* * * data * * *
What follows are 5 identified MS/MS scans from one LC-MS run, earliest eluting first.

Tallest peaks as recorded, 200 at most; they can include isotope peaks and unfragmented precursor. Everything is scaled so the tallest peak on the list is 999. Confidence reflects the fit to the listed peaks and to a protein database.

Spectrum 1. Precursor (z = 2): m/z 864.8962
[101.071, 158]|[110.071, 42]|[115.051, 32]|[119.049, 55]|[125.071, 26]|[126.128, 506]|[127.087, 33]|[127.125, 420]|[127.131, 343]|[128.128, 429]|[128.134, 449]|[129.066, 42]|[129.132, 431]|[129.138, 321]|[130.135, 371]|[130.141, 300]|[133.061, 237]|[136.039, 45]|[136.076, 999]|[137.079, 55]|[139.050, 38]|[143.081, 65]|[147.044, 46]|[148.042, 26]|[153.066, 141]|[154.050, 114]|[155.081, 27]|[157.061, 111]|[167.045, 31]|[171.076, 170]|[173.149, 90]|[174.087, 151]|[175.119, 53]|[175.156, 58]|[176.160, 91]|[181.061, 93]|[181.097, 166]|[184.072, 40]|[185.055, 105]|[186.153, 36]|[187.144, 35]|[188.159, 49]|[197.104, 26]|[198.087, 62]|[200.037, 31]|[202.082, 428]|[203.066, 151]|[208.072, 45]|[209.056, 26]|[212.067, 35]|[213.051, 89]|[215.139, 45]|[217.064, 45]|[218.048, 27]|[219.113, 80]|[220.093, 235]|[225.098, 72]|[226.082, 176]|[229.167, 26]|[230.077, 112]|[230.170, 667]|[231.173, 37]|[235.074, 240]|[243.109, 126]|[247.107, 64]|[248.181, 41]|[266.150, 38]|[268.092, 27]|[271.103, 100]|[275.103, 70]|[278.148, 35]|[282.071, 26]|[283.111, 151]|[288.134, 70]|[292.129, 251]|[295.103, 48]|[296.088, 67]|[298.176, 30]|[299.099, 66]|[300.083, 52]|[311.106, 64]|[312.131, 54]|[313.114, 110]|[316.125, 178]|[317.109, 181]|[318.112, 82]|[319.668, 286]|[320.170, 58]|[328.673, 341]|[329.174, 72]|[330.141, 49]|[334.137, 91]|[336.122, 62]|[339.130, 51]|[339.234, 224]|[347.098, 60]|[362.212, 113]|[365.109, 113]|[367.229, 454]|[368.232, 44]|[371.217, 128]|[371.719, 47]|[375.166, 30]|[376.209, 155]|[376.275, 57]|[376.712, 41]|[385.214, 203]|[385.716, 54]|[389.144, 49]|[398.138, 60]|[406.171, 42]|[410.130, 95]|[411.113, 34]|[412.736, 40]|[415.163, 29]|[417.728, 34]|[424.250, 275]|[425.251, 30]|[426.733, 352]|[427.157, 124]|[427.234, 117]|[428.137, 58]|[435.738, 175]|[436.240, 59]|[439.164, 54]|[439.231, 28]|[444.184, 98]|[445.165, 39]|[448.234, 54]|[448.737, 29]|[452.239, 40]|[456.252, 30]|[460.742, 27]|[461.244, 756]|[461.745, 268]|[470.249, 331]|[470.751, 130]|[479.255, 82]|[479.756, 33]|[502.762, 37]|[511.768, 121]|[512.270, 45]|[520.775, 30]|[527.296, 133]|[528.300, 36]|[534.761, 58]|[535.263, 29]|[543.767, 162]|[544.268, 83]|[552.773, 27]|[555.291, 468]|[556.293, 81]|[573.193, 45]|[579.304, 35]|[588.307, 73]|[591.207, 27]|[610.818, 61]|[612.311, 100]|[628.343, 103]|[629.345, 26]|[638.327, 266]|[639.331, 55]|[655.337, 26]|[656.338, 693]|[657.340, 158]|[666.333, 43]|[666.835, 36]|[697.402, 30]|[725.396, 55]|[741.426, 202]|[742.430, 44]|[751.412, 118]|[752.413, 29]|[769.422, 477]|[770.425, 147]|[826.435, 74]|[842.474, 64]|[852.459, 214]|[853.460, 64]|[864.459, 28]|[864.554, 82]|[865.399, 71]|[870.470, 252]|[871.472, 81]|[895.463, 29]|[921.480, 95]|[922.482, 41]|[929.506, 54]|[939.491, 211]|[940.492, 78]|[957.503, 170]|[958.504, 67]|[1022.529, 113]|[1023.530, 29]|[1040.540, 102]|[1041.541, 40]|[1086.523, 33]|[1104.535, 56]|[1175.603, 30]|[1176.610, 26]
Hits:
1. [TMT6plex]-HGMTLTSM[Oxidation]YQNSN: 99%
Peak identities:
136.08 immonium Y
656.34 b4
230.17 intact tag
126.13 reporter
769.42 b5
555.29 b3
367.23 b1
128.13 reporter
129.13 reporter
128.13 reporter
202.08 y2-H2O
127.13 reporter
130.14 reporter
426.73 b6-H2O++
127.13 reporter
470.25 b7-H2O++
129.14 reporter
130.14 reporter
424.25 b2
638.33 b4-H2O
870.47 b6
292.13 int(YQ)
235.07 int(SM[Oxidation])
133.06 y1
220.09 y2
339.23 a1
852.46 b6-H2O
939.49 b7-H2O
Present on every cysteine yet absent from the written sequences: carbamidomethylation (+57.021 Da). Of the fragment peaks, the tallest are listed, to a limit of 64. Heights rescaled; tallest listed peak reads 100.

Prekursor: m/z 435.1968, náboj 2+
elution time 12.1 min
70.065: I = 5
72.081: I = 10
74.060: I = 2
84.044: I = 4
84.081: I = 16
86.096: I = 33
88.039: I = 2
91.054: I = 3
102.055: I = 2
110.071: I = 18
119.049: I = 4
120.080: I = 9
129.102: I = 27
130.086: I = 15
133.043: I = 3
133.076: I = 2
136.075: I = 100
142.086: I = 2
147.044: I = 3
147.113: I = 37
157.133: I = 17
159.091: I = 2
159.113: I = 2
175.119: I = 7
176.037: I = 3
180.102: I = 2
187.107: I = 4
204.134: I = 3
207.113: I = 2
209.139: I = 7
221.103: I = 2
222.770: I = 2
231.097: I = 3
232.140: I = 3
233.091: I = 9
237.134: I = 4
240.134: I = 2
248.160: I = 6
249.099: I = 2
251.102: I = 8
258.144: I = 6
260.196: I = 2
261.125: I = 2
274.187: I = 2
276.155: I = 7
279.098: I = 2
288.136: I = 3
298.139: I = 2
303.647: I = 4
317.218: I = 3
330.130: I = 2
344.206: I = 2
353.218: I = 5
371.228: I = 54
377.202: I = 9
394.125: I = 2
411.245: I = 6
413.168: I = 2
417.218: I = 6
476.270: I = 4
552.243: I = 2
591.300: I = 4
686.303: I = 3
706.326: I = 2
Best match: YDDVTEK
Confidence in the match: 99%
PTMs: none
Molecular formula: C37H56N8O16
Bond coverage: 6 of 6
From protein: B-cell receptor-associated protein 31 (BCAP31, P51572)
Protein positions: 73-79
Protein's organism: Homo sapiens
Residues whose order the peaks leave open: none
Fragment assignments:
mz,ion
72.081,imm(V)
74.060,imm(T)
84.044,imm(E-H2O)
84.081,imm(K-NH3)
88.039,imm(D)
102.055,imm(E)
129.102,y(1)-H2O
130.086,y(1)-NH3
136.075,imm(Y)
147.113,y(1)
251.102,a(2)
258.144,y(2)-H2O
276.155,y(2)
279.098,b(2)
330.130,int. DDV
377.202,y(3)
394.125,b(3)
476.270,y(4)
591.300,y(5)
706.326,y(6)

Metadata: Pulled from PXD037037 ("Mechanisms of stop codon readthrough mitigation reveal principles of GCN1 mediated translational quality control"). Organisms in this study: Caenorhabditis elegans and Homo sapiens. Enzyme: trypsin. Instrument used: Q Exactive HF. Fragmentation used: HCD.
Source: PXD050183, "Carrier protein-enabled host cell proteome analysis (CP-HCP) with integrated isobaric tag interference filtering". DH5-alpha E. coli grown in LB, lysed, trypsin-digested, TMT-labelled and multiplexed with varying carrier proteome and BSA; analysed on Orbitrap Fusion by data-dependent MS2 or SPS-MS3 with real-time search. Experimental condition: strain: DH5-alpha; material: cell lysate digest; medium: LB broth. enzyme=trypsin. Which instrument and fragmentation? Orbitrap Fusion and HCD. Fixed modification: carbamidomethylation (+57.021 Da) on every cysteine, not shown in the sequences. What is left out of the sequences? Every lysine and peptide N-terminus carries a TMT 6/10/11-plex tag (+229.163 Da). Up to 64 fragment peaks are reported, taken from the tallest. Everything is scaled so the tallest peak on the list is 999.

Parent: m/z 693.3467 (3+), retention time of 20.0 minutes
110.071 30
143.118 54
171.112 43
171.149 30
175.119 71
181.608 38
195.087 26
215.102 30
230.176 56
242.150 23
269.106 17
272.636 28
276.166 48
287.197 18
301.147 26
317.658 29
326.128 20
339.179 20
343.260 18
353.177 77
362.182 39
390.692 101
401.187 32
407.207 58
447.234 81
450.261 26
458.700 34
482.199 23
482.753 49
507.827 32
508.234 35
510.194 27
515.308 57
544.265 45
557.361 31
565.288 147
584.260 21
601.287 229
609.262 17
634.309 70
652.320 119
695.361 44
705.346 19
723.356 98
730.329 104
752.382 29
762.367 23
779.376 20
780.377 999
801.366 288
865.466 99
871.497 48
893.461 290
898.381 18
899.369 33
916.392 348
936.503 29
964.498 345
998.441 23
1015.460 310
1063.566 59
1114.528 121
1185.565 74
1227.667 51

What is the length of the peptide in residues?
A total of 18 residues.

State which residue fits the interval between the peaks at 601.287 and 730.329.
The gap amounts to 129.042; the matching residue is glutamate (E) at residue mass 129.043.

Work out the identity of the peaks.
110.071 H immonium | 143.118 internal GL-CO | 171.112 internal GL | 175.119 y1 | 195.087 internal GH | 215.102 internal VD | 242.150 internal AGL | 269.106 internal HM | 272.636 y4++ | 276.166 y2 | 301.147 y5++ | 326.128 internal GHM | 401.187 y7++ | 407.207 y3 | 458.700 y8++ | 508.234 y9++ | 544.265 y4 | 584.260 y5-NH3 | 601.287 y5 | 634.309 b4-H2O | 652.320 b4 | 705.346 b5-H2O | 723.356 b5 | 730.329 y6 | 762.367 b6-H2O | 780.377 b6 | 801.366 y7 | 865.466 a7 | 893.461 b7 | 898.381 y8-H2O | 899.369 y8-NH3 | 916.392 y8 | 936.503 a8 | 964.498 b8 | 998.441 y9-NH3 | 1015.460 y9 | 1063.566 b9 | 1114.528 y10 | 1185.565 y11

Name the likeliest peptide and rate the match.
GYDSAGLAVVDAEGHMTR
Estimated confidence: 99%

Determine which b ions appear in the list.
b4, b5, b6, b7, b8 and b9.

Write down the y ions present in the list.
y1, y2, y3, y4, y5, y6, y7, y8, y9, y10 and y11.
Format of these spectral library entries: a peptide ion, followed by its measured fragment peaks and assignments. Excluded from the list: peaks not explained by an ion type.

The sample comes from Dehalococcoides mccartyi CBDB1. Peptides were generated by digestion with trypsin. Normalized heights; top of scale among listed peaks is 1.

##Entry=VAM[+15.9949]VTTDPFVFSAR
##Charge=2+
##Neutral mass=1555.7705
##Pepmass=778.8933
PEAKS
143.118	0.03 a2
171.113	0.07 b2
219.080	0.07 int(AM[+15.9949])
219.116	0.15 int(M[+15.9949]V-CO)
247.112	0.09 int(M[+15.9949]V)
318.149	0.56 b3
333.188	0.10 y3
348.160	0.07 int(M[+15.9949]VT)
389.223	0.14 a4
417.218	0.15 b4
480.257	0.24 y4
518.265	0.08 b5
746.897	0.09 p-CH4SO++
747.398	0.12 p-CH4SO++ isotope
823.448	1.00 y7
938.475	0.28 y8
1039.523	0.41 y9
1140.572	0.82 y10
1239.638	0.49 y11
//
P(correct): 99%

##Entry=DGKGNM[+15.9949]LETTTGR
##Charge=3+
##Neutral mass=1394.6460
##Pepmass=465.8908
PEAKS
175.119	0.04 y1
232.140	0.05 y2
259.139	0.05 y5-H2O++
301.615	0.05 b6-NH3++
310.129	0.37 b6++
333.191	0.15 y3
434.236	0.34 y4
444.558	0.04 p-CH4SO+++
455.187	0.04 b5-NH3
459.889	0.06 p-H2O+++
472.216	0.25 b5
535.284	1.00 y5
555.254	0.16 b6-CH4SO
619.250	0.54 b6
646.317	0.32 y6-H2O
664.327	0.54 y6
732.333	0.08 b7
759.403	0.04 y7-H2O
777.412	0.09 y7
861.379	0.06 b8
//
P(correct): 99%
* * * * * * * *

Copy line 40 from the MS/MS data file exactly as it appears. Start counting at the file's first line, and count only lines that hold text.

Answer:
72.081: I = 10